Before I go into the details of my training workshops in Koovathur and Krishnagiri, I wanted to apologize to my readers for the delay! I have been incredibly busy and some personal things popped up but prepare yourself for an onslaught of posts detailing the last couple of weeks in India.
First, the teacher training workshops in the Koovathur was the same one we conducted in Vembakkam but with the teachers at the school there. Unlike the Vembakkam trainings, my co-interns (Marion, Devan, Mithun, and Mathu) and I were able to commute to the school every day since it was much closer. The trainings in Koovathur ran from the 27th of May to the 1st of June; then we left for Krishnagiri early on the 2nd and came back on the 3rd.
This time, I was more confident in teaching the seminar already having a little background from Vembakkam and Coimbatore, going into this training workshop was a lot easier knowing what worked and what didn’t.
The teachers at Koovathur were older and some had a basic grasp of English which made our training easier. As I mentioned before, my fellow interns and I learned from the Vembakkam and Coimbatore trainings. For example, in the first workshops we stressed the importance of sentence structure of Subject-Verb-Object(S-V-O), which is the most common pattern found in the English language. What I failed to realize was that the S-V-O order did not apply to Tamil, where Subject-Object-Verb is the basic structure. We kept seeing the teachers put the verbs at the end because they were directly translating from Tamil without thinking about the difference between the two languages. Once we aware of said difference, the teachers were able to form grammatically correct sentences. The English packet from Vembakkam’s training was utilized in Koovathur and it was a success there as well.
A problem present in both schools was prepositions and how to place them in sentences. Prepositions are important, especially in a classroom setting where teachers are instructing students to go places and put things in specific locations. Often times the teachers would switch the subjects around saying that the “Table under book” when the book was under the table. We spent a lot more time in Koovathur on prepositions and did a lot of activities based on preposition use, since that would be utilized the most in real life classroom settings.
An obstacle we ran into in Koovathur that was not present in Vembakkam was that we had no access to computers. In the previous training, we had rented out laptops that we brought to the school for the teachers to utilize and the Vembakkam teachers received thorough computer training. However, when we arrived in Koovathur we realized that the computers in the computer lab could not work because of the low voltage. As a result the computer training in Koovathur was not as effective as it could have been. I brought my own laptop and as did Mithun, the other intern. We were the only ones who had a PC laptop while all the other interns had Apple products. The issue of low voltage was not only a hindrance to our computer training but in the long run presents a larger issue of how the audiovisual material Eureka has prepared will work. In order for us to teach English audio and visual material is essential, but without the proper resources, it seems hard to run.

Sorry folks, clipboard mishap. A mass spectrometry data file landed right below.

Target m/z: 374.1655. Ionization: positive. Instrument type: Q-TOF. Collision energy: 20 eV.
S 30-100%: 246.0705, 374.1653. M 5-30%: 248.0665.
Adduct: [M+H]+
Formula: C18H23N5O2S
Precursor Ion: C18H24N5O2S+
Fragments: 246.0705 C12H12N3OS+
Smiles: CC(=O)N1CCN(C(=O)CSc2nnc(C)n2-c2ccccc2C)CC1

After we finished in Koovathur we headed to Krishnagiri, known for its delicious mangoes.This training ran much like Coimbatore and my co-interns and I planned on the same lesson plan as Coimbatore. We were originally told that we had 2 hours per session but it ended up that we had two hours for both sessions effectively cutting our lesson plan by 30 minutes. The first session we were only able to go over the theoretical aspects of English grammar going over sentence structure, forming questions, and also the different forms of “to be” in the past, present, and future. Since our time was cut short we were unable to act out the scenarios. We only had about 45 minutes in the second session so we had a very quick introduction into sentence structure and went into the scenario activity which was kind of rushed and not as good as the ones in Coimbatore due to the restricted time. To be honest, I was fairly disappointed with the time we had and did not feel like we had not been able to help the trainers but surprisingly the feedback on our sessions were overwhelmingly positive.
After the workshop for the first day was over, everyone packed onto a bus rented by Eureka and went to the Krishnagiri town and watched Kutti Puli (Young Tiger) a Tamil action drama comedy romance film–referred to as a masala film, a mix of flavors– about a man’s unending love his mother and thali sentiment. If you haven’t picked up from the sarcasm, the film wasn’t the greatest plot wise but more entertaining than the movie was observing how people reacted to film from whistling loudly as the hero is introduced to dancing in their seat when a kuthu song comes on. I have had some exposure to the…vigor of a Tamil audience and did not really pay attention to it but my Marion and Devan were enthralled by it, and it was an experience.
The next day we had the whole day to ourselves and after sleeping in for a little bit, we went out in the town to explore. We bought mangoes and haggled with some side vendors. After two hours of exploring, we came back to the center and took a walk. There was land and farming behind our living quarters and we took a short walk. Finding some coconut trees, we settled down and took an afternoon nap under the sun.